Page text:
The intention of this blog is to provide a place for me to capture and discuss the use of technology in the K-12 classroom, with a focus on the science classroom. You will typically find links to articles that examine innovative teaching methods, uses of technology for Professional Development and teaching, and techniques I, or others, are using to bolster classroom learning with technology. I will also be sharing general educational news that I find interesting.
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The Science Bench is produced by Kyle Stashuk. Please drop me a line if you have any questions or comments.
This battery powered wand features a mini Van de Graaff generator inside. Push a button on the handle and the static charge built up in the wand causes the included 3D mylar shapes to levitate at your command. Pick it up from Think Geek.
Over the last few weeks I have been evaluating how I manage my information, as I currently have stuff spread across a number of different services — which isn’t necessarily bad. I use Delicious to capture interesting and useful links to school related resources, and I’ve started using Remember the Milk to keep track of simple tasks, while my Google Calendar is still used for larger tasks that are date specific. I’m trying to figure out what my best solution is for tracking interesting news articles and the like that I might be able to use in a lesson one-day. I don’t necessarily want these in Delicious because they are fairly date sensitive. I’ve thought about using Google Notebook for this task, but wonder if staring and/or sharing and/or tagging them through my Google Reader is the better option? Too add more selection to this current pile there is also the previously mentioned Evernote which has a phenomenal search engine (it can search text in images) and the ability to tag and create folders.
I’m curious to find out how others are using the plethora of free web-services available today to manage their research and lesson planning. Are you sticking with one solution? or mixing it up to help keep different tasks in different boxes.
There was a great post the other day on Cool Cat Teacher about how she uses Remember The Milk (RTM) and a host of other online services to keep herself organized. I have tried RTM before, along with their iGoogle module and Gmail Firefox plugin, and it was all well and fine except for one simple question: is my life so complicated that I need an online solution to keep organized and on task? I guess like all technology the initial setup is a lot of work, but once you get it tuned it will save time and headaches. I just don’t know if I would see that much benefit from it all. I’m trying to maintain a low mobile phone bill, so I don’t have credit to ‘waste’ on sms messages to RTM, nor do I have the monthly minutes to ring up Jott to add a task. RTM is a very interesting service, and provides a whole heap of useful features, but at the end of the day I still ask the question: would a pencil and a piece of paper keep me any less organized? Maybe all I need is the Hipster PDA.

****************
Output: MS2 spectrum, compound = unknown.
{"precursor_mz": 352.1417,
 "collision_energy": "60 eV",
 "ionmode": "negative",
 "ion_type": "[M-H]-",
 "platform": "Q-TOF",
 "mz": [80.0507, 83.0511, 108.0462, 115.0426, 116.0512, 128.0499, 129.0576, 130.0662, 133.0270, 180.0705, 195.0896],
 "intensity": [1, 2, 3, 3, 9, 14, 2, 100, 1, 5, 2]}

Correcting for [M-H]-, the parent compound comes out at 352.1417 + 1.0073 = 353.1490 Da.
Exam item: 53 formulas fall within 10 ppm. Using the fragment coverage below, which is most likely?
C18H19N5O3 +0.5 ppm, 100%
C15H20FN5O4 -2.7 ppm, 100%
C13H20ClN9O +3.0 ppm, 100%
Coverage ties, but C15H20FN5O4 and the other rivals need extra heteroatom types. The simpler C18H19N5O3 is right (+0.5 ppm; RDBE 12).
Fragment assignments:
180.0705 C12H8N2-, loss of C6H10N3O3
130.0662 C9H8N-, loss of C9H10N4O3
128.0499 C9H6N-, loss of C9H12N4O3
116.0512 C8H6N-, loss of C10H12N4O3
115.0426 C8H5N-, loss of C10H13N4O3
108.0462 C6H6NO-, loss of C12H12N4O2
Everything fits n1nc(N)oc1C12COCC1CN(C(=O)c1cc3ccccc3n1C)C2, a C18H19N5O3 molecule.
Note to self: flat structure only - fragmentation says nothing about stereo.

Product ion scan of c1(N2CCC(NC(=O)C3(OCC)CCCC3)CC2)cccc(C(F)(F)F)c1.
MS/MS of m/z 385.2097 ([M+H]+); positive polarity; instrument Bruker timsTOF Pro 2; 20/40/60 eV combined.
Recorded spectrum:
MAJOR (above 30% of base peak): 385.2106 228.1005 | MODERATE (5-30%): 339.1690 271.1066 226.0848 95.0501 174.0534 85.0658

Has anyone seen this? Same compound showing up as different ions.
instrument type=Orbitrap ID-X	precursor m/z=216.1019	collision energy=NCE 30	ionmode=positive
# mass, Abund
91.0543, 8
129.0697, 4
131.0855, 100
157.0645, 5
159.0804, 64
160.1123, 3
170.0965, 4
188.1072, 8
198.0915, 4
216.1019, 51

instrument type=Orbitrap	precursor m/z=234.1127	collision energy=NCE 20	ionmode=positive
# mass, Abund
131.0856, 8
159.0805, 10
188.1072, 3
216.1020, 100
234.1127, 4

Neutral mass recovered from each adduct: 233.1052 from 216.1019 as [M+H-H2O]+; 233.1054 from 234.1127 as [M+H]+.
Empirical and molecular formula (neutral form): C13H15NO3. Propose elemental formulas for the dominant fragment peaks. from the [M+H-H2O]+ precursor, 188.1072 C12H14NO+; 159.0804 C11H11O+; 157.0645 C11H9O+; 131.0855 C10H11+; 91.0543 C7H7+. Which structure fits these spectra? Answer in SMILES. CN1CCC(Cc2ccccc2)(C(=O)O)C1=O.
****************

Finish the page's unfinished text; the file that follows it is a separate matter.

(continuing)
In similar news lifehacker ran an article today about managing tasks and your calendar from Gmail. They recommend using RTM but also suggest adding a script that will link your Gmail directly into your Google Calendar. I took some time today to re-evaluate the RTM plugin for Firefox and was impressed with how it let me connect contacts and events in my Google Calendar to tasks in RTM. That led me to an interesting conundrum: what do I consider task worthy and what do I consider event (re: a date in my calendar) worthy. Currently I enter things like ‘pay credit card bill’ as reoccurring events in my calendar, along with the obvious birthdays (actually a dynamic iCal feed from Facebook), weddings etc. I added a task (via the plugin) that reminds me to ‘email Jane (automatically links to her email address) 5 days before her wedding’ (automatically identifies the event in my calendar and links to it), but I could see that being just as useful as an event in my calendar — so that I get all my reminders from one place.
If I do find use in RTM I imagine it will be more as a quick note taking/reminder tool: create test by Friday, write post about Evernote and lesson planning, etc., leaving me with Google Calendar for everything else that comes up.
A Google produced video that gathers a number of educators who rave about the benefits of Google Docs in their schools. I’ve used Google Docs to complete group assignments during my online AQ Courses (Additional Qualifications for my Ontario Teaching Certificate) and it really does make life a breeze. Instead of waiting on individuals with different schedules to send their part of the final product, everyone contributes to a centralized document. Everyone can contribute to editing, providing feedback, and have a more equal share in the final product. Google Docs includes word processing, spreadsheet and presentation web applications. It truly does make collaboration simpler and more efficient.
Google has an excellent suite of free web applications that can be used by educators listed on their website. I think the two leading tools are Google Docs (as discussed above) and Google Calendar, which could let you plan out the term in a calendar that can be subscribed to online by your students. If you want to make a change everyone will automatically see them.